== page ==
Mark S. Miller, Thomas M. Graddy / Cost Reduction Using Ten Inventory Management Techniques/85th Annual International Conference Proceedings – 2000/ Oct. 12 2011 This article reveals about the annual investment companies make in inventory represent between 20% and 40% of invested capital. Inventory ties up cash, takes up space, requires handling, deteriorates and is sometimes lost or stolen. Purchasing can play a major role in managing the investment in inventory. We will discuss how inventory reduction impacts bottom line costs and outline ten inventory management techniques that the buyer can use to reduce inventory costs. It is very critical that purchasing management recognize the financial impact that inventory plays. For purchasing to get the proper credit cost for reducing inventory it is important to recognize its impact to the balance sheet, the income statement and cash flow. Inventories can be found under the current asset section of the balance sheet. Inventories are often also broken down into segments: raw material, work in process and finished goods. Financial analysts carefully watch changes in the year to year inventory balances. Inventory is included on the income statement in the calculation of cost of goods sold. If the inventory investment is reduced, the net income is increased. The table below shows that for every dollar that the inventory is reduced, net income is increased by the same dollar. James Watson/ Inventory management strategies for cost reduction/ The Globe and Mail/ Thursday, Sep. 06 2012 The article explains if you’ve been in business for a while, you should have some record of what sold and what didn’t sell throughout the year. Analyze that data. Break the inventory down into categories and try to correlate the categories with customers. Trends or patterns will likely emerge. Depending on what business you’re in, these might correspond to the rhythm of the seasons, or they could relate to the financial year-ends of your biggest customers. To recover some of the cash you have tied up in “dead” inventory, mark it down for quick sale. Divide your dead inventory into the “bad” (meaning not selling right now) and the “unsellable.” Be realistic and merciless. Display and price the bad stuff so that it will sell. What you paid for it is not important. What is important is that customers buy it and take it off your hands. Or you can see if your distributor might be willing to take some of that inventory back. Structure your proposal so that the distributor gets something out of the deal. Perhaps they have other clients who could use that stock. Alternatively, you might offer to try out that new range of products they’ve been pushing. The distributor may only be able to provide a discount on your next order, but that will at least help improve your future cash flow. As a last resort, you may be able to donate the unsellable inventory to charity and generate a receipt for tax purposes. There are other ways to do business without maintaining excess or unproductive inventory. You can, for instance, stock your fastest-moving items but maintain a drop-shipment agreement with the manufacturers or distributors of slower-selling products. Under a drop-shipment arrangement, the manufacturer or distributor takes care of shipping directly to the customer, and you don’t have to keep inventory in stock. Inevitably, there will be items that don’t sell at full price, so you will have to eliminate them from your inventory. By planning ahead, you can set the dates for the markdown sale and eventual liquidation of stock that isn’t moving. With a plan, you’ll be more in control: as each sales period passes, you’ll be able to measure results against the expected outcome and adjust yourbusiness plan accordingly. Still, if dead inventory is a recurring problem in your business, there could be deep-seated problems that you may have difficulty solving. In such circumstances, it might be helpful to call in outside expertise such as that offered by BDC Consulting, which has a national network of business advisers to help you plan inventory, manage accounts receivable and improve your company’s cash flow. Khudsiya Quadr/ Can You Bring Cost Down through Better Inventory Management? /Finance daily/ February 24 2009 This article showcases about cost cuttingandcost reducing, with regards to the overall supply chain network. The most effective way of cost reduction in supply chain is through the collaborative effort of the whole organization. As discussed previously, the supply chain has various areas where cost reduction can be done, but for this blog, I want to focus on cost reduction with better or best inventory management processes and practices. Basicallyinventorycan appear in a variety of forms, such as raw material, goods in process, and finished goods.And each form represents funds (money) that are tied up until that inventory is “used up” by company as sold goods. Similarly, in retail stores, any stock on the shelves represents dollars tied up until it sells. In other words, inventory is anything holding up operating funds.The main objective of a supply chain is to have the right inventory, at the right time, at the right location with the right quantity. To achieve this objective, it’s key to have a proper inventory management process in place within the organization. There are numerous ways to achieve this without driving up the cost of operations or the cost of inventory. Most importantly, such strategies will help the organization reduce the cost associated with inventory. There are some common techniques and some unique business processes which can be implemented to achieve cost reduction and help with the better management of inventory. Many organizations should implement the following ten practices to reduce inventory costs: 1. Conduct periodic reviews and audits of various inventories being held in-house. 2. Analyze the usage and lead times of on-hand and order book inventory. 3. Reduce safety stock based on customer demand. 4. Use80/20 rule(ABC approach) for inventory control.5. Improve cycle counting techniques for inventory management. 6. Use vendor managed inventory or implement vendor stocking programs, which means supplier are managing inventory with the organization. 7. Usecollaborative planning and replenishment(CPFR) business processes and IT standards to collaborate among multiple parties in the supply chain network. 8. Improve the forecast of each product at the item level, i.e. use a variety of demand forecasting arithmetic models. No single set of algorithms fits all customers’ forecast or product families. 9. Communicate demand/hard orders to suppliers for better delivery of inventory. 10. Implement new inventory software which usesinventory quality ratio methodologyandmulti-echelon inventory optimizationtools. Thompson, Kevin Mark / Reducing cost through inventory management/ Massachusetts Institute of Technology/:1996 This article explains about Inventory management involves the control of the current assets, namely raw materials, work in process and finished goods. The main objective of inventory management is to minimize the total cost- both direct and indirect, which are associated with holding the inventories. A reduction in the excessive inventories has a favorable impact on the company’s profitability. Main purpose of inventory holding inventory is cost effective and helps achieve sales at competitive prices. The other objectives of holding inventories are:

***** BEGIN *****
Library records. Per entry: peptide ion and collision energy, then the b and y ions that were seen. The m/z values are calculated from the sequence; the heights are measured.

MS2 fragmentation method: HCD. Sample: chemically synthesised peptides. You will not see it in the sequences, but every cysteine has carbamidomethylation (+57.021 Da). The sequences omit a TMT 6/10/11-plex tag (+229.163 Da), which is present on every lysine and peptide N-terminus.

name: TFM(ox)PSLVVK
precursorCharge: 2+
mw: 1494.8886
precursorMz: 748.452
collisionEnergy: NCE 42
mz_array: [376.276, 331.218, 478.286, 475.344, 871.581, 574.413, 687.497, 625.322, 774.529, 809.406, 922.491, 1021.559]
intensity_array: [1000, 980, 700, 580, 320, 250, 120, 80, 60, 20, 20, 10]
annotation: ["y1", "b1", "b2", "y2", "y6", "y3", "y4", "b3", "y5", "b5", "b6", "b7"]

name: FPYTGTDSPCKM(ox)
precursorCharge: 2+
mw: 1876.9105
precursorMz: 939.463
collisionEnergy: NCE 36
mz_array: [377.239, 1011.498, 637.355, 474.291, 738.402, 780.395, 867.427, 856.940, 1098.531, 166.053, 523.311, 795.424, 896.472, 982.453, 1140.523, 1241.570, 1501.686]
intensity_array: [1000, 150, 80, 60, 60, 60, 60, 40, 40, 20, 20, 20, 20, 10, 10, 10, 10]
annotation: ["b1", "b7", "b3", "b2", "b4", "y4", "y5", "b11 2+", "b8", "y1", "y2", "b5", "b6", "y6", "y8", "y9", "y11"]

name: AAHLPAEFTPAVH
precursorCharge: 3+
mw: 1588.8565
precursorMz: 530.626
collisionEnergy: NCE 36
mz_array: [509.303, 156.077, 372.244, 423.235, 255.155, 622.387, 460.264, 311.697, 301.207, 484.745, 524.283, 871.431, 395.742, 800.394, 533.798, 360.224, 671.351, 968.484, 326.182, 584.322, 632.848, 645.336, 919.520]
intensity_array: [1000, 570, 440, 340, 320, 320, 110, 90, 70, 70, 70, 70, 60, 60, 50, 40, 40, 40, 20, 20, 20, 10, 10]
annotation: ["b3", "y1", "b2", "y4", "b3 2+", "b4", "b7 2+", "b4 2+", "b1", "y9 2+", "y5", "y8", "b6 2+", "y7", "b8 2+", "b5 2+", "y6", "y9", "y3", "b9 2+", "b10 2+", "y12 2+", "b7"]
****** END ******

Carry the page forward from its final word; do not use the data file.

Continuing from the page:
Costs associated with holding inventories.